NRL mentors to divert at-risk bush teens from crime

Sporting mentors for at-risk young people could help break the cycle of crime sweeping Australia's regional centres.

The "outside the box" initiative involves the NRL partnering with NSW Police to recruit young people in towns across the state.

Moree, a small northern NSW town experiencing a spike in robberies, break-ins and car theft, will be used as a possible blueprint for change.

Premier Chris Minns has met with town leaders to jump-start the program while continuing his pitch over controversial youth bail laws and a suite of regional crime measures to curb a sharp rise in violent incidents.

"Initiatives like this one offer hope and an alternative," he told reporters in Moree on Wednesday.

"You can't be what you can't see and if young people in Moree see an NRL player in the peak of his or her game they can imagine what's possible for them."

Michael Porter, 15, participated in a pilot of the Pathfinder program and said it gave him an opportunity to meet new people and gain job skills.

"There's not much to do for young people (in Moree)," he said.

His frank statement was echoed by Lightning Ridge teen Mattie-Lee Seaton, who wanted to be a role model for others in her outback mining town.

"I hope to find a career in it, just for the new generation to see there's more than just the Ridge," the 16-year-old said.

The pair's success in the program was acknowledged at Wednesday's launch by NSW Police Commissioner Karen Webb.

NSW Police Commissioner Karen Webb playing touch rugby in Moree
NSW Police Commissioner Karen Webb praised youth in the Pathfinder program at an event in Moree.

Moree Mayor Mark Johnson is optimistic pairing young people with an NRL mentor and unique access to the sport will deter kids from a life of crime.

"We put our hand up and said we were happy to be a test case," he told AAP.

"We have 54 agencies across town from health and education to youth crime and drug and rehab but we're getting the same result.

"We're not seeing any reduction in the level of youth crime."

Another pilot program is being run in Moree, where $13.4 million will be spent on provisions such as extra judicial resources, the Aboriginal Legal Service and a bail accommodation and support service for young people.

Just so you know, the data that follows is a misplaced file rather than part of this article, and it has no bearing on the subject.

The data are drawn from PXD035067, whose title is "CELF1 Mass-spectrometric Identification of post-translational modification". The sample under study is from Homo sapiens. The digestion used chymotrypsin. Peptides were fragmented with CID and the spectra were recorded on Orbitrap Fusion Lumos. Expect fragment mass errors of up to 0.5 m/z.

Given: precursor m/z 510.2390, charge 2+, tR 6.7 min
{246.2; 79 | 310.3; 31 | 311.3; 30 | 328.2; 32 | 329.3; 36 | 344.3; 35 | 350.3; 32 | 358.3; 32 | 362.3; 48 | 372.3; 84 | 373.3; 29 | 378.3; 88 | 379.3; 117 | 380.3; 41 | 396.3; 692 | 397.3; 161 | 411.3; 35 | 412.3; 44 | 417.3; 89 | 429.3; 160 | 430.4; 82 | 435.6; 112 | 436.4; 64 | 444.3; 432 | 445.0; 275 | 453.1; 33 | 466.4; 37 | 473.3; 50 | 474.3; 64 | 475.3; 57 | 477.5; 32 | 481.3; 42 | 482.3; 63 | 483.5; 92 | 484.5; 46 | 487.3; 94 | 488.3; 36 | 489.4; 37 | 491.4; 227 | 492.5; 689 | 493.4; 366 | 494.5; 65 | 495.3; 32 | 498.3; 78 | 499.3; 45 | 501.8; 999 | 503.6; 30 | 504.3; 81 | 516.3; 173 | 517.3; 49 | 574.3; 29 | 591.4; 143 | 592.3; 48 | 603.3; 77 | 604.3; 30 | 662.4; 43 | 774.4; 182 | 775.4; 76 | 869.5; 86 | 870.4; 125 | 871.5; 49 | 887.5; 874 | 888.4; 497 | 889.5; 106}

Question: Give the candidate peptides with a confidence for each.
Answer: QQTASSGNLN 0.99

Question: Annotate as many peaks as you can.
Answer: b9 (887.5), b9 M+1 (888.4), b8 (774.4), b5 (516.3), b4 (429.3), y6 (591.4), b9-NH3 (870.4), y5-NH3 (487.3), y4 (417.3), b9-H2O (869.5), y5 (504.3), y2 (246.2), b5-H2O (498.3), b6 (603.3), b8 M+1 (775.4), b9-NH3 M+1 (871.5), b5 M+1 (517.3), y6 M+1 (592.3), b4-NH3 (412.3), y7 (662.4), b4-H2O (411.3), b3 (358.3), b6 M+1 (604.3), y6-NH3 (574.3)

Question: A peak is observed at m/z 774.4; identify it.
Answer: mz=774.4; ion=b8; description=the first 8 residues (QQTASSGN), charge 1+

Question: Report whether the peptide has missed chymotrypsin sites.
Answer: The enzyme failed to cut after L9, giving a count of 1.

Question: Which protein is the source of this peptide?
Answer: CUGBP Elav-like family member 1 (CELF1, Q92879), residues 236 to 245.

Controversial changes to bail laws were passed in March, making it harder for older youths to be released if they were charged for some serious offences while similar charges were pending.

So-called "post and boast" provisions were also introduced, adding an extra two-year maximum penalty for anyone who stole a vehicle or committed a break-in and shared material to advertise their crimes.

Main street of Lightning Ridge
Youth from regional NSW say there is not much to do and the next generation needs role models.

Critics have slammed the bail measure as likely leading to more children being kept behind bars, particularly Indigenous youths.

The Aboriginal Legal Service said more than half of the 4393 children sent to prison in 2023 were Indigenous. 

"If jailing kids worked, we would have seen it by now," the organisation said in a statement on Tuesday.

Initiatives should be about helping to break the cycle of crime, Aboriginal community-led and Moree-based organisation Just Reinvest said.

"Incarceration (is) like a revolving door with the same dangerous behaviours passing on to the next generation," manager Thomas Duncan said.

But Mr Minns said the government had struck the right balance.

Cr Johnson said he knew there was no silver-bullet solution to local crime.

"We can't jail our way out of this," he said, calling on agencies to work together to maintain programs that keep kids active and engaged.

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